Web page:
Pande AC, Feltner DE, Jefferson JW, Davidson JR, Pollack M, Stein MB, Lydiard RB, Futterer R, Robinson P, Slomkowski M, DuBoff E, Phelps M, Janney CA, Werth JL: Efficacy of the novel anxiolytic pregabalin in social anxiety disorder: a placebo-controlled, multicenter study.  J Clin Psychopharmacol 2004; 24:141–149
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[CrossRef]
 
Feltner DE, Liu-Dumaw M, Schweizer E, Bielski R: Efficacy of pregabalin in generalized social anxiety disorder: results of a double-blind, placebo-controlled, fixed-dose study.  Int Clin Psychopharmacol 2011; 26:213–220
[PubMed]
[CrossRef]
 
Stein MB, Ravindran LN, Simon NM, Liebowitz MR, Khan A, Brawman-Mintzer O, Lydiard RB, Pollack MH: Levetiracetam in generalized social anxiety disorder: a double-blind, randomized controlled trial.  J Clin Psychiatry 2010; 71:627–631
[PubMed]
[CrossRef]
 
Barnett SD, Kramer ML, Casat CD, Connor KM, Davidson JR: Efficacy of olanzapine in social anxiety disorder: a pilot study.  J Psychopharmacol 2002; 16:365–368
[PubMed]
[CrossRef]
 
Vaishnavi S, Alamy S, Zhang W, Connor KM, Davidson JR: Quetiapine as monotherapy for social anxiety disorder: a placebo-controlled study.  Prog Neuropsychopharmacol Biol Psychiatry 2007; 31:1464–1469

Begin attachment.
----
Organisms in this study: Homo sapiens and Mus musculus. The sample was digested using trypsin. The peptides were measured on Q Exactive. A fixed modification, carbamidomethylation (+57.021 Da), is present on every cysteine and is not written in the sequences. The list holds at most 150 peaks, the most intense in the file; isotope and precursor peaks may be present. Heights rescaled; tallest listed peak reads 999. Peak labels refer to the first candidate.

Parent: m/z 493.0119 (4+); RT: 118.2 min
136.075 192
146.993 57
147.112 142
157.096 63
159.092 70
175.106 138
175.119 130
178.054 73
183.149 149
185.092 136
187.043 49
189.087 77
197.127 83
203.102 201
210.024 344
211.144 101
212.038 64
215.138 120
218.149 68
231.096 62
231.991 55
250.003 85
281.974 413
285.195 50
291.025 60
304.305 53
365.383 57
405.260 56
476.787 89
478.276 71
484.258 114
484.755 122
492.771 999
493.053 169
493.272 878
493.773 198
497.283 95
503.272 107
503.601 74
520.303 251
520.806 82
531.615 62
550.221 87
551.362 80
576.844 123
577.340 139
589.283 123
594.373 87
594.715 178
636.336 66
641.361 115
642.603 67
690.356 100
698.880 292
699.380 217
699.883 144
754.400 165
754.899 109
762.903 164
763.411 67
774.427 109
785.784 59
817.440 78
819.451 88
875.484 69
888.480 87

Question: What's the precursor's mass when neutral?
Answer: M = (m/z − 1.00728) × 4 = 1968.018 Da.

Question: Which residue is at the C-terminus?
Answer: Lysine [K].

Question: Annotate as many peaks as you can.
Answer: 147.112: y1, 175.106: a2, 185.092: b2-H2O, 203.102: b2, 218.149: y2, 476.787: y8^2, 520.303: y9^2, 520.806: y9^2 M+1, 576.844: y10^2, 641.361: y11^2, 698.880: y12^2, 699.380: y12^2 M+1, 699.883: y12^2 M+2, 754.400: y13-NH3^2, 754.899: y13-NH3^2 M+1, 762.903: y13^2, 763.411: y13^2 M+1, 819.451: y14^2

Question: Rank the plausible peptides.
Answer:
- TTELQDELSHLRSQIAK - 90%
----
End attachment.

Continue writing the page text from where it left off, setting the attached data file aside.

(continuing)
[PubMed]
[CrossRef]
 
Donahue CB, Kushner MG, Thuras PD, Murphy TG, Van Demark JB, Adson DE: Effect of quetiapine vs. placebo on response to two virtual public speaking exposures in individuals with social phobia.  J Anxiety Disord 2009; 23:362–368
[PubMed]
[CrossRef]
 
Davis M, Ressler K, Rothbaum BO, Richardson RO: Effects of d-cycloserine on extinction: translation from preclinical to clinical work.  Biol Psychiatry 2006; 60:369–375
[PubMed]
[CrossRef]
 
Ressler KJ, Rothbaum BO, Tannenbaum L, Anderson P, Graap K, Zimand E, Hodges L, Davis M: Cognitive enhancers as adjuncts to psychotherapy: use of d-cycloserine in phobic individuals to facilitate extinction of fear.  Arch Gen Psychiatry 2004; 61:1136–1144
[PubMed]
[CrossRef]
 
Hofmann SG, Meuret AE, Smits JA, Simon NM, Pollack MH, Eisenmenger K, Shiekh M, Otto MWW: Augmentation of exposure therapy for social anxiety disorder with d-cycloserine.  Arch Gen Psychiatry 2006; 63:298–304
[PubMed]
[CrossRef]
 
Bögels SM, Alden L, Beidel DC, Clark LA, Pine DS, Stein MB, Voncken M. Social anxiety disorder: questions and answers for the DSM-V.  Depress Anxiety 2010; 27:168–189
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Mannuzza S, Schneier FR, Chapman TF, Liebowitz MR, Klein DF, Fyer AJ: Generalized social phobia. Reliability and validity.  Arch Gen Psychiatry 1995; 52:230–237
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Stein MB, Chartier MJ, Kozak MV, King N, Kennedy JL: Genetic linkage to the serotonin transporter protein and 5HT2A receptor genes excluded in generalized social phobia.  Psychiatry Res 1998; 81:283–291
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[CrossRef]
 
Stein MB, Liebowitz MR, Lydiard RB, Pitts CD, Bushnell W, Gergel I: Paroxetine treatment of generalized social phobia (social anxiety disorder): a randomized controlled trial.  JAMA 1998; 280:708–711